Thee will I love, my Strength, my Tower;
Thee will I love, my Joy, my Crown;
Thee will I love with all my power,
in all Thy works, and Thee alone.
Thee will I love till Thy pure fire
fill my whole soul with chaste desire.

Ah, why did I so late Thee know–
Thee, lovelier than the sons of men?
Ah, why did I no sooner go
to Thee, the only ease in pain?
Ashamed, I sigh, and inly mourn
that I so late to Thee did turn.

In darkness willingly I strayed;
I sought Thee, yet from Thee I roved.
Far wide my wandering thoughts were spread–
Thy creatures more than Thee I loved;
and now if more at length I see,
’tis through Thy light and comes from Thee.

I thank Thee, uncreated Sun,
that Thy bright beams on me have shined;
I thank Thee, who hast overthrown
my foes and healed my wounded mind;
I thank Thee, whose enlivening voice
bids my freed heart in Thee rejoice.

Thee will I love, my Joy, my Crown;
Thee will I love, my Lord, my God;
Thee will I love beneath Thy frown
or smile, Thy scepter or Thy rod;
What though my flesh and heart decay?
Thee shall I love in endless day!

–Johann Scheffler, 1657 (Ich will dich lie­ben, meine Stärke); trans­. John Wesley, 1739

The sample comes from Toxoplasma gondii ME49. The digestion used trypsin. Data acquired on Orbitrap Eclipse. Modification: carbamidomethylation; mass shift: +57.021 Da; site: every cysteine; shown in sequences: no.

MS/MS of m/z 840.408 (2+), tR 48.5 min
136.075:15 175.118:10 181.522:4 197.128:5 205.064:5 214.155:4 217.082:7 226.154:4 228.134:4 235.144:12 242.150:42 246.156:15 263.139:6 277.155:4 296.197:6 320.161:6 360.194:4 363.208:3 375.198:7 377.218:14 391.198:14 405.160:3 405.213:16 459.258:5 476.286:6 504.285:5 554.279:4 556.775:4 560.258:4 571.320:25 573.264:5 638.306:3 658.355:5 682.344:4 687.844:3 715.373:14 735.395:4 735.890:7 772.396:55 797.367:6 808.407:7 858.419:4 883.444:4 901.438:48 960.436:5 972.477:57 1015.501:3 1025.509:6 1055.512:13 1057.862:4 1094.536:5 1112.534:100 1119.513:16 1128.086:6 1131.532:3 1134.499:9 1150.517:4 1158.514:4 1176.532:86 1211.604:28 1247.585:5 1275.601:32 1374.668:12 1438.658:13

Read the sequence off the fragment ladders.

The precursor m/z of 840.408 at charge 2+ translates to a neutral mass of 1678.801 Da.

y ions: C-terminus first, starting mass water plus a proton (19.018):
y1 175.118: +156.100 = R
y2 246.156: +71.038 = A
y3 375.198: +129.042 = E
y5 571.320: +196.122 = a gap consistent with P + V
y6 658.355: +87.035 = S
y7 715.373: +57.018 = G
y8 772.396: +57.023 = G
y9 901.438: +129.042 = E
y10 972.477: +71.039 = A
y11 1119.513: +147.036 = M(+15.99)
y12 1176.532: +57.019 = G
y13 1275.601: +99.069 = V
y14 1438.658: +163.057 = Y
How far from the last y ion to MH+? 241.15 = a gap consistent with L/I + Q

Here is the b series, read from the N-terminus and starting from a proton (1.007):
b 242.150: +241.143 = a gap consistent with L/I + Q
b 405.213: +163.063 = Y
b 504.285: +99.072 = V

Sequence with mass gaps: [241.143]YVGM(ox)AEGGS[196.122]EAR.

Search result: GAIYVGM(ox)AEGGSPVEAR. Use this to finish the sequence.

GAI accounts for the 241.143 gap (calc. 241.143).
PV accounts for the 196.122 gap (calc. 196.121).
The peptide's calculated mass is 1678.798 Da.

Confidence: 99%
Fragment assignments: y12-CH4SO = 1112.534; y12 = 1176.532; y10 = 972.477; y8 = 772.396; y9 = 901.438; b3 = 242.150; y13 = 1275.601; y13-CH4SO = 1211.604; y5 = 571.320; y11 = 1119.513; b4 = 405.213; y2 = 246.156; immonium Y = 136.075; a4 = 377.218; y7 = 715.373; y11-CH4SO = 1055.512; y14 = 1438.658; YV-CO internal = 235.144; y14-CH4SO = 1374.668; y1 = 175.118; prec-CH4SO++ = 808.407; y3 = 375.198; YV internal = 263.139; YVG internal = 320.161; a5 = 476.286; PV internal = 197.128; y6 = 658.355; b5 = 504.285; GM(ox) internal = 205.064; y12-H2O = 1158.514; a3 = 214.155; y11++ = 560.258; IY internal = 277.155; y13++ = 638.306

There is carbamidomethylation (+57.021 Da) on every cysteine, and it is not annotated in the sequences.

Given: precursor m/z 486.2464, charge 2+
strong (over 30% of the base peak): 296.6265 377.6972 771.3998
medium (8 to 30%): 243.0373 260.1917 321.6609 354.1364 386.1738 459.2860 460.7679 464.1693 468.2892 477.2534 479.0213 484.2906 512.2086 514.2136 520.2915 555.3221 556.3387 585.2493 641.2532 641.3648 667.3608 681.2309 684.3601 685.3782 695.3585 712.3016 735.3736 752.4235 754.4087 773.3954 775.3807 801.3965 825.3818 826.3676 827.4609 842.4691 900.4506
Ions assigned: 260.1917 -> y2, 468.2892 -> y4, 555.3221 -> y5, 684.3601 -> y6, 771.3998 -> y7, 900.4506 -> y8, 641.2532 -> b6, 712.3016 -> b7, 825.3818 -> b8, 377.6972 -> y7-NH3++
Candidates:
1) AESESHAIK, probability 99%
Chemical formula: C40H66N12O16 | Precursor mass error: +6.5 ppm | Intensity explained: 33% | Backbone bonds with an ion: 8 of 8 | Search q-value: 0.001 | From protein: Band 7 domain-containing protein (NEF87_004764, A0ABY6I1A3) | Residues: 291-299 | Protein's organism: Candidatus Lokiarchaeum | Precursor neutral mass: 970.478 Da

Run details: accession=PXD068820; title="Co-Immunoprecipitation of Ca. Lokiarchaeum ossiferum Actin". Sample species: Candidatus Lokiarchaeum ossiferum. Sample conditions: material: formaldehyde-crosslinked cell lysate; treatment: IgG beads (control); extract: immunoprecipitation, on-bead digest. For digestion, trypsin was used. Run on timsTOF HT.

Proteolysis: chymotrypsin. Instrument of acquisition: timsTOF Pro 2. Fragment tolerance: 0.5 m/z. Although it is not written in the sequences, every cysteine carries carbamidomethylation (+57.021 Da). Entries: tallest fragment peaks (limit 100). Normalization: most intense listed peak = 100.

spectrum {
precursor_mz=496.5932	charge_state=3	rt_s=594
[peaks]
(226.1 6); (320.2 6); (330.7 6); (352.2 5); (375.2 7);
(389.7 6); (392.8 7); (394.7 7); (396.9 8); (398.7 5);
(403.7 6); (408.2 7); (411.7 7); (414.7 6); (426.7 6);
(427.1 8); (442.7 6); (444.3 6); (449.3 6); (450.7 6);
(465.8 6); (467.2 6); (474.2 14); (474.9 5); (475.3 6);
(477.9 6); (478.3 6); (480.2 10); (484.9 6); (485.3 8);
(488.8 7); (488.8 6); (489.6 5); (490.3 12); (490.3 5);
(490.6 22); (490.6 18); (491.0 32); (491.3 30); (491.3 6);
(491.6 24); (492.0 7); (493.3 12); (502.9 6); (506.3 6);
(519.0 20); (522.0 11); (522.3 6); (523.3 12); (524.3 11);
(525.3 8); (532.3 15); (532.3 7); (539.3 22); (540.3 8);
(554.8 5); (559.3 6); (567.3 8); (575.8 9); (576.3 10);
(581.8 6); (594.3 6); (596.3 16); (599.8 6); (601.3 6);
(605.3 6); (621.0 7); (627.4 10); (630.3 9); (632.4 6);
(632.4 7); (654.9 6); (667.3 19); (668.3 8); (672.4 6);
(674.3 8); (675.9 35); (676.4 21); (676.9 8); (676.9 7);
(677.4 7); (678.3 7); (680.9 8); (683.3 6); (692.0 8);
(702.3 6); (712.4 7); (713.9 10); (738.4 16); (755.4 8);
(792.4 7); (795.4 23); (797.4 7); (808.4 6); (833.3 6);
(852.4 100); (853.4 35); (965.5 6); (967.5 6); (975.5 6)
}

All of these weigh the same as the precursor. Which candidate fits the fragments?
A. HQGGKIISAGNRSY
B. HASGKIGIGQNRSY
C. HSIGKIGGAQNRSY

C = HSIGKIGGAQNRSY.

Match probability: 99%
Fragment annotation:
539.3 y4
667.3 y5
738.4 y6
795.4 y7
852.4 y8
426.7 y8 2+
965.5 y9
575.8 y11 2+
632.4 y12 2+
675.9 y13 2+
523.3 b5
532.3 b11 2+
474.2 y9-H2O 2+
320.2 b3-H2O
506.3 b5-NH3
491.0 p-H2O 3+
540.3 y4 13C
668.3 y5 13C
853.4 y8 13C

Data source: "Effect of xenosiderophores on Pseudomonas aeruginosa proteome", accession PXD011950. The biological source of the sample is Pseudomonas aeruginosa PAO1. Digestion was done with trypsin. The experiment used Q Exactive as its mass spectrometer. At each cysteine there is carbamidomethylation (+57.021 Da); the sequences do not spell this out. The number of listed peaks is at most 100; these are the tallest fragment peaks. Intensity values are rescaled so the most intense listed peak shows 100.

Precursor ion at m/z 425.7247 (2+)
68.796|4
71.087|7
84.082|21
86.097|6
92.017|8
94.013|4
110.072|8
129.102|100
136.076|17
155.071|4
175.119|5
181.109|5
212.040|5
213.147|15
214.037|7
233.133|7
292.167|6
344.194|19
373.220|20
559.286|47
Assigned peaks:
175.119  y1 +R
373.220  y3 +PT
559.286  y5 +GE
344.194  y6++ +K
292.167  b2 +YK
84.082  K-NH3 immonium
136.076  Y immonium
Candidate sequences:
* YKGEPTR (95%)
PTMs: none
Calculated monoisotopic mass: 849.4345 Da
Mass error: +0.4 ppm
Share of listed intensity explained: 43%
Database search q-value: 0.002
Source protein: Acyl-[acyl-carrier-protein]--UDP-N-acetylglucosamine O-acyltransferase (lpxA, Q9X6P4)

I think of this as a hymn of aspiration; that is, it expresses a desire to grow in our love and obedience to God (sanctification) and offers some reflections on the challenges of discipleship. One of those challenges, of course, is our own hearts. We seek other things, even if we believe that knowing Christ is our purpose for existence and our greatest joy.

But Wesley reminds us that the desire to grow in godliness is itself a gift from God. God is the one pursuing; He is the Great Initiator. He calls us to himself to find joy in Jesus, and in this life he begins the process of healing some of sin’s ravages on our lives.

This text is poetic and devotional in nature, more introspective and personal than systematic or objective. But it gives voice to a common Christian struggle, and does so in a way that reminds us of truth and points us back to the person of Christ, the fear of the Lord, and the love of God. I think there’s a place for devotional Christian hymnody, even if you categorically avoid them in corporate worship because of their most common flaws (namely, sentimentalism, bad theology, and borrowing language from romantic relationships). I’d rank Wesley’s hymn with the best of its kind, though, right up there with My Song is Love Unknown, or Be Thou My Vision.

Incidentally, one of my favorite choral anthems is built from three of the above stanzas.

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